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Joint efforts to meet challenges

Author: Yang DanzhiSilver Editor Source: China DailyTime :2014-10-27 13:35:55


  By Yang Danzhi (China Daily)

  Updated: 2014-05-19 07:56



  A more inclusive security concept is needed so more countries are involved in building a regional security framework

  The Fourth Conference on Interaction and Confidence Building Measures in Asia Summit will be held in Shanghai on Tuesday and Wednesday with the aim of increasing dialogue, mutual trust and collaboration to build a new Asia that is peaceful, stable and cooperative. President Xi Jinping will attend and chair the summit, and leaders or representatives of the CICA member states and observer states, heads of relevant international organizations and other guests have been invited to attend.

  The CICA, first proposed by Kazakhstan in 1992, is an intergovernmental forum for enhancing cooperation by establishing measures to promote peace, security and stability in Asia, and it has become one of the forums in Asia with the largest number of member states. The Shanghai summit can be of great significance in defining the future direction of Asian security, constructing a regional security mechanism and ensuring regional common prosperity.

  When chairing the first meeting of China's National Security Commission, President Xi Jinping underlined an overall national security outlook and a national security path with Chinese characteristics. This new security concept can help China and other CICA member states to jointly establish a regional security concept with more universal relevance and corresponding principles and norms.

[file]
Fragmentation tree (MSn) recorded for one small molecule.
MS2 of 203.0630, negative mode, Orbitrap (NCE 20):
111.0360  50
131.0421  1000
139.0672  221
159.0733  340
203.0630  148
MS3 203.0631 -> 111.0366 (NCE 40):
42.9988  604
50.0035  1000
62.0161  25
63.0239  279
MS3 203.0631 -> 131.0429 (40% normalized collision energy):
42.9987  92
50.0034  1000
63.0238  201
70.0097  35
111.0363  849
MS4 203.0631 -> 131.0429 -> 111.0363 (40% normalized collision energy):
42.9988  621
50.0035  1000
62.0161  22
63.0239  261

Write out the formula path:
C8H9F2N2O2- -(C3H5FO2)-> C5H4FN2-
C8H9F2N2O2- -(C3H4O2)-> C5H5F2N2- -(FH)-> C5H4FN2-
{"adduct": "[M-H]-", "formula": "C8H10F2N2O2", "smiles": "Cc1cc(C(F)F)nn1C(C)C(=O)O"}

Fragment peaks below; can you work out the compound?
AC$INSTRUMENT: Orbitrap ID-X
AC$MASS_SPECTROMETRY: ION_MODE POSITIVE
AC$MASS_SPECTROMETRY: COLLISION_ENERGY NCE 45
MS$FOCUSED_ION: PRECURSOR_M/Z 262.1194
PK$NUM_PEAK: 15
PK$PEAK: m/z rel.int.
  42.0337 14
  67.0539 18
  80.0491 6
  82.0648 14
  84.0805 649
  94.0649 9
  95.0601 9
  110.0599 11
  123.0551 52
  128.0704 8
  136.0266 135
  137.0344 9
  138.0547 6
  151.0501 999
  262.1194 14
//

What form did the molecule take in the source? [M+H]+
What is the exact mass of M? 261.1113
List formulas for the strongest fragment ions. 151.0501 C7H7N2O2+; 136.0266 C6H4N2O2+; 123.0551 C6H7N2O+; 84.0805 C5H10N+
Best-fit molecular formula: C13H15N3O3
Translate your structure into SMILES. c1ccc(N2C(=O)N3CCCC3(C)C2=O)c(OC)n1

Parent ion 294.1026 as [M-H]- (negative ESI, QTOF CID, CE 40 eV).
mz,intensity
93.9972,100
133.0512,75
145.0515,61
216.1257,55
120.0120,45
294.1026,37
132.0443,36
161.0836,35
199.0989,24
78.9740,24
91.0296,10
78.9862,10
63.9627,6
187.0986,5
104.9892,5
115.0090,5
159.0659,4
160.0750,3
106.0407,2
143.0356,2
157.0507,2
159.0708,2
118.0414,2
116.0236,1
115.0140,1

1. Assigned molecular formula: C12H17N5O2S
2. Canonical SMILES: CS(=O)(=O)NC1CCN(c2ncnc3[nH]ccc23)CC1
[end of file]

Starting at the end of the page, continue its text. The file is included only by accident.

China and other CICA member states (including observer states) are confronted with complicated, multiple traditional and non-traditional security challenges and their common and strong demand in promoting regional security cooperation can help all parties to press ahead with the creation of a new regional security architecture.

  The CICA has become an important platform for Asian countries to enhance cooperation toward promoting regional peace, security and stability. Making good use of this mechanism can reassure regional countries about China's intentions to a certain extent.

  At present, China's role in regional relations and security architecture has become a focus of the international community's attention as the relations and security situation in Asia are complicated and fluctuating. China as a responsible power should use the Shanghai CICA summit to push forward new security initiatives conducive to Asia's cooperation and security.

  The CICA has 24 member states, and there are still many contradictions and even territorial and border disputes between the member states. As a result, it is difficult to reach a consensus on major issues and take coordinated action. The CICA members have carried out cooperation in a number of fields and developed corresponding action plans with a focus on initiating implementation of confidence building measures.